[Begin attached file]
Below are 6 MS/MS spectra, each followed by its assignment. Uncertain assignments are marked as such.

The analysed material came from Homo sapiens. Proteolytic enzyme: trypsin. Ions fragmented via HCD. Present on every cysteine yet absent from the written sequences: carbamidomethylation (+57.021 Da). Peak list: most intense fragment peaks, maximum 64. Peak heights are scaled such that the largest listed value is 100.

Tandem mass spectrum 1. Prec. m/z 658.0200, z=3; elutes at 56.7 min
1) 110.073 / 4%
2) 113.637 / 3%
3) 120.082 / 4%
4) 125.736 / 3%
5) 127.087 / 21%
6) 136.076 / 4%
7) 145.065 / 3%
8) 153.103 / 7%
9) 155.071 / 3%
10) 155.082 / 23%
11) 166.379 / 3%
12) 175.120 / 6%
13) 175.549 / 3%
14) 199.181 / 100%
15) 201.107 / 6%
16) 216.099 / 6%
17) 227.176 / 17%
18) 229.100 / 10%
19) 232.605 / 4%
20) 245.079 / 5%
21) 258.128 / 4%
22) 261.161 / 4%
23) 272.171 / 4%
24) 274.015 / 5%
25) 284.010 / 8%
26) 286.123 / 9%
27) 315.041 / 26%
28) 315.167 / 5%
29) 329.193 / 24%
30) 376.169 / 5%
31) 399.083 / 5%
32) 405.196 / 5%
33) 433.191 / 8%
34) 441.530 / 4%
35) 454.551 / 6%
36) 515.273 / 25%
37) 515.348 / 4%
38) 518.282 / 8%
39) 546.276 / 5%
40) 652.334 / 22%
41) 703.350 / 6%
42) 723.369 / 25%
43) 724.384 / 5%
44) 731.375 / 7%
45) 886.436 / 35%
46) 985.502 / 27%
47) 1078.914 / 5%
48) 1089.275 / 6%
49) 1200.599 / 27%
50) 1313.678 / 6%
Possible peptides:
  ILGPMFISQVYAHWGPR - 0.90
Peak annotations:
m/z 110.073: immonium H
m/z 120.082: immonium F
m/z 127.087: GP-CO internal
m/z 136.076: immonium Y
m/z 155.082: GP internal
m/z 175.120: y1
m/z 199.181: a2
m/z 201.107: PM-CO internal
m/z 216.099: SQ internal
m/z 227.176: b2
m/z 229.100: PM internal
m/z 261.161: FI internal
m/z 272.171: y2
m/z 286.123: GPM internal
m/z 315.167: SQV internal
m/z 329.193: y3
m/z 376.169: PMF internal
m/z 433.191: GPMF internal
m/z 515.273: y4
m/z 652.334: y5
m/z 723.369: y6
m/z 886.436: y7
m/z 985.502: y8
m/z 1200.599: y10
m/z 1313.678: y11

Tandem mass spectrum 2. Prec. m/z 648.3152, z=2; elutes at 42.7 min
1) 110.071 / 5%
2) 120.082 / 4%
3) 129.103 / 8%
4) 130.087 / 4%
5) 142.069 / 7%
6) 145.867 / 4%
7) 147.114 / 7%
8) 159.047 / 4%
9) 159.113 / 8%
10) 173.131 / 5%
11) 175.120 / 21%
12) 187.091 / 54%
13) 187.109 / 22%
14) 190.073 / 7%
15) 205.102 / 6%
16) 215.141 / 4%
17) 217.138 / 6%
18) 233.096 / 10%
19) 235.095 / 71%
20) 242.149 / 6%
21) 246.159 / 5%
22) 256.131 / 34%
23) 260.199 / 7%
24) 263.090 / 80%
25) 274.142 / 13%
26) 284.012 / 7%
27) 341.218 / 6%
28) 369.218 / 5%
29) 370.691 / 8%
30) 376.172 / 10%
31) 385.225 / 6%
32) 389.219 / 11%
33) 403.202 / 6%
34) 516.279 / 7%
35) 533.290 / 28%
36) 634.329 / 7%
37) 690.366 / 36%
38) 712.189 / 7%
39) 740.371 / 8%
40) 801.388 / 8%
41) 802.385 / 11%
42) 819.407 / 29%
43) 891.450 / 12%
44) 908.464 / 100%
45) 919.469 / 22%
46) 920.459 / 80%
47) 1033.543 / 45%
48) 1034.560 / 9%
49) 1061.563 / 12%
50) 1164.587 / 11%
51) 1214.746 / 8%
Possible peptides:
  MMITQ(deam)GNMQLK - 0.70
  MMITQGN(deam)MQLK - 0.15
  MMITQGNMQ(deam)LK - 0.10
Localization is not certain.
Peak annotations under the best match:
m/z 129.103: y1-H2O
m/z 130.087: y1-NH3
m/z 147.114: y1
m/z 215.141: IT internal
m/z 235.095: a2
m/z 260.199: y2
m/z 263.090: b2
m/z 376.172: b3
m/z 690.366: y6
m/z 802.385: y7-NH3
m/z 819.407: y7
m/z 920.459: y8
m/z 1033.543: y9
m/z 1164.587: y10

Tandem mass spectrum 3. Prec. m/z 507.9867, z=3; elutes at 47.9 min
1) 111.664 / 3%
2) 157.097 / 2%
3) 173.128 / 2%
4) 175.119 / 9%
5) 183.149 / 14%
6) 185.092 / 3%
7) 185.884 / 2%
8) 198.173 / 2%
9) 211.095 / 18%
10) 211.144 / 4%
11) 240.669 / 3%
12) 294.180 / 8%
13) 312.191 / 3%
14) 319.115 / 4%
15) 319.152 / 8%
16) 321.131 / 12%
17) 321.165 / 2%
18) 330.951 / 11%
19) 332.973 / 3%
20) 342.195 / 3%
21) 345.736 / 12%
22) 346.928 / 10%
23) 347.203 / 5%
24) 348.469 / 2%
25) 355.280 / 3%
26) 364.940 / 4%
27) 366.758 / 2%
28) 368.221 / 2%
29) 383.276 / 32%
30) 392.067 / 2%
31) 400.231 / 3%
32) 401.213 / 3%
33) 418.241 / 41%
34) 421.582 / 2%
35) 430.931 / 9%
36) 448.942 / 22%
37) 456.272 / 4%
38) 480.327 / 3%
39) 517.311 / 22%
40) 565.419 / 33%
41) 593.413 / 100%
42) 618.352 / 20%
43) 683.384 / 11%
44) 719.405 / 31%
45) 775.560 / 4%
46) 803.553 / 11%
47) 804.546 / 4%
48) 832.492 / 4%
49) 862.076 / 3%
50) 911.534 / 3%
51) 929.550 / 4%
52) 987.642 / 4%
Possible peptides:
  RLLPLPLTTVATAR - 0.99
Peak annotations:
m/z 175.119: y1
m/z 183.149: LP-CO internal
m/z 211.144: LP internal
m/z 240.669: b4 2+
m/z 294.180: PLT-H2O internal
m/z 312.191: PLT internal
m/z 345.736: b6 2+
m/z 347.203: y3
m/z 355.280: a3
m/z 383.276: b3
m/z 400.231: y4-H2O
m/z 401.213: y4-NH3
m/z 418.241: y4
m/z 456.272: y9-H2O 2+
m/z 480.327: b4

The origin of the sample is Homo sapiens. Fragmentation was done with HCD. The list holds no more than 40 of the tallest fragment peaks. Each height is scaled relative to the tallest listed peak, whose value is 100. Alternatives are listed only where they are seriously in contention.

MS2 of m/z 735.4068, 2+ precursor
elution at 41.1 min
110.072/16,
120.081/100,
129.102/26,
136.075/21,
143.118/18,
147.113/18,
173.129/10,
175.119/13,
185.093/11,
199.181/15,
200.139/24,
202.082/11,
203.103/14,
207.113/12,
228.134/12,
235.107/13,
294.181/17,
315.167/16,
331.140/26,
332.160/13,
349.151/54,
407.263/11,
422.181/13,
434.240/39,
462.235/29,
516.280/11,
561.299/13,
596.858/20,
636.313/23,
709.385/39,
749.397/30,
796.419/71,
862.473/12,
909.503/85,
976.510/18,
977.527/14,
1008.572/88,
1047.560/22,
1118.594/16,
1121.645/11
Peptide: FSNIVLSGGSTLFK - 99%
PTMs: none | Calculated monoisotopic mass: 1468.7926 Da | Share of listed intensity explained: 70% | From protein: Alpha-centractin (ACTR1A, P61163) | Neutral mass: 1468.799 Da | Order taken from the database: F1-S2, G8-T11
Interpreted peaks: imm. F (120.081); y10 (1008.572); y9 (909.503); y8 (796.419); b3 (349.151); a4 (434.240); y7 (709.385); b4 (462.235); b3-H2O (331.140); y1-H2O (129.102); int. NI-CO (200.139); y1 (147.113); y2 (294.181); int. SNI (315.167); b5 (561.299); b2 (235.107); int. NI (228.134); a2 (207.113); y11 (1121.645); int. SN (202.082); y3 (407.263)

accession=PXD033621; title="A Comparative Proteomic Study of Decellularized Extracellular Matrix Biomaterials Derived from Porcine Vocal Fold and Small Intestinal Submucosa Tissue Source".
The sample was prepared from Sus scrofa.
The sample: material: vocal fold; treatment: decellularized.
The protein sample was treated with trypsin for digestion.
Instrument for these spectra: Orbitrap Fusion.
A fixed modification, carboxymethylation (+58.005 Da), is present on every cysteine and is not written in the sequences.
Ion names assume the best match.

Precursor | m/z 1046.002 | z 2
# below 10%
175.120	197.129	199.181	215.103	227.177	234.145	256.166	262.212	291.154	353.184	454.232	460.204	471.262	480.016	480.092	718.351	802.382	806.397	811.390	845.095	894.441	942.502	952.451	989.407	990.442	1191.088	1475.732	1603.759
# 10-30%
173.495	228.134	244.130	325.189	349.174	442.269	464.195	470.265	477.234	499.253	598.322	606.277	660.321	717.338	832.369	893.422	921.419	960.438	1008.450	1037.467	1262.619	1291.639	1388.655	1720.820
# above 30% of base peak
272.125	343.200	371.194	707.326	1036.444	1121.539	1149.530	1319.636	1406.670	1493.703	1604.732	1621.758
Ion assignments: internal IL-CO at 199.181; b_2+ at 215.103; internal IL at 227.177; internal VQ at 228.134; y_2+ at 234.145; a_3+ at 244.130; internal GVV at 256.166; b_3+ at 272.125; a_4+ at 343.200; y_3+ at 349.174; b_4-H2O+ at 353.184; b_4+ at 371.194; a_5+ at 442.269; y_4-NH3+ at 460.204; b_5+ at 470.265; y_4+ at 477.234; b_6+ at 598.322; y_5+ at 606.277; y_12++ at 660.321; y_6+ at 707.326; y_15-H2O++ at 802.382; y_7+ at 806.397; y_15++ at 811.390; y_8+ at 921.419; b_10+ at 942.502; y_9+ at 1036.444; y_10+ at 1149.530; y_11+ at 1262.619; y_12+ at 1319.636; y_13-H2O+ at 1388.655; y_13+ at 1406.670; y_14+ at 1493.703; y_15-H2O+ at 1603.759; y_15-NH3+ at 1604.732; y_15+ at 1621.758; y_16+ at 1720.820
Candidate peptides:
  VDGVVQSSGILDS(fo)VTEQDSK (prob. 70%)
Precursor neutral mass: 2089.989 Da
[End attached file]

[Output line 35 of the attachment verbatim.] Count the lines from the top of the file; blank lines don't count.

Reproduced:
32) 405.196 / 5%